When you're starting a software development project, where do you begin? The first step is determining how to approach it as a team. It's an important decision that affects all aspects of the project, and most teams will choose between two main development methodologies. Put simply, software development methodology is the manner in which the work is organized and executed.
Two main methodologies are agile and waterfall. They are both popular and proven, but entirely different from one another. The biggest difference is that agile is concurrent and focuses on flexibility, while waterfall is sequential and focuses on structure.
Each project management methodology is better suited for different projects depending on the circumstances. There are strengths and weaknesses to both, and they're each reliable in their own way in achieving a final product.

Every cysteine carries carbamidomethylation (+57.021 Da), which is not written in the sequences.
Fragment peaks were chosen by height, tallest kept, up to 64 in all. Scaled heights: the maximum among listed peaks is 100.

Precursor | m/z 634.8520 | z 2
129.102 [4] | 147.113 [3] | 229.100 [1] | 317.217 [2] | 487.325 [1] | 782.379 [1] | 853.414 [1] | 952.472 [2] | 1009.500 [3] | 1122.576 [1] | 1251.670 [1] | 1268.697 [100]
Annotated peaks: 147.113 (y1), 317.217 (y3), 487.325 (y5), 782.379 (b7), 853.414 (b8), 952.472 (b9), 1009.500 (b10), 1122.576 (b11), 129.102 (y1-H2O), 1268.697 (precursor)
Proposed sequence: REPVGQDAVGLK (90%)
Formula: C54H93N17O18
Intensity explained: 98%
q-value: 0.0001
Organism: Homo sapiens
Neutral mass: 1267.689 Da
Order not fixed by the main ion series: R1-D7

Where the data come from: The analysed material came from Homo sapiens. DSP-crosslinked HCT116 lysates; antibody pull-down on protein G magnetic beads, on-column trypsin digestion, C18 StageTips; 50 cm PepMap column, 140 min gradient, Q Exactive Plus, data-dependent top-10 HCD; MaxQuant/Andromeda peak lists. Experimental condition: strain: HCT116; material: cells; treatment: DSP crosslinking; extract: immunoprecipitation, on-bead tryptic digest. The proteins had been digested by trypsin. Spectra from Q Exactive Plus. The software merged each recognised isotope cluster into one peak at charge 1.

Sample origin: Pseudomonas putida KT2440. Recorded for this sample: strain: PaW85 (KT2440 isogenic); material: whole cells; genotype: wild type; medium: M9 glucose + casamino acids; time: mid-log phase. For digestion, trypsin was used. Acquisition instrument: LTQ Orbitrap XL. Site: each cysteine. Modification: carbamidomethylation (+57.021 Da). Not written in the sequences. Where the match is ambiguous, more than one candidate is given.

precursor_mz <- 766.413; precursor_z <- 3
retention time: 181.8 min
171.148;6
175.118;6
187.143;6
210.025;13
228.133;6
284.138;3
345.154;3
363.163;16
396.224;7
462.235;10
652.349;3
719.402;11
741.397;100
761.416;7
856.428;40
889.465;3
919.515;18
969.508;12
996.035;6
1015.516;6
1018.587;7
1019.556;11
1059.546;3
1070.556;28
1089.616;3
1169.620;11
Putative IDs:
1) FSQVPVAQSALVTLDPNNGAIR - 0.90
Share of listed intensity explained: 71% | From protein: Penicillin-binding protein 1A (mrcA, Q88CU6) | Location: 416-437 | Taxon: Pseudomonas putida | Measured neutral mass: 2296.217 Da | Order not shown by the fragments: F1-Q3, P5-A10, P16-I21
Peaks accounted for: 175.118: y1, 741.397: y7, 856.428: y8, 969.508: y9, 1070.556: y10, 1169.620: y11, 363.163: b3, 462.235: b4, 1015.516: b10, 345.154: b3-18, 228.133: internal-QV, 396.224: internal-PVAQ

Continue reading for a comprehensive guide to agile vs waterfall methodologies so you can make an informed decision about which one is best for your next software development project.
The Agile Methodology
The Agile method is the most common methodology among development teams. In an online survey of 601 IT professionals and software developers, two-thirds report that they primarily use an agile method.
This methodology is an iterative and team-based approach to the development process where teams work simultaneously on different phases. Development and testing are done concurrently. It's a fluid and adaptable method where teams work in sprints rather than following a scheduled timeline. Each sprint has a defined duration, usually lasting a few weeks, and a goal for deliverables to be completed.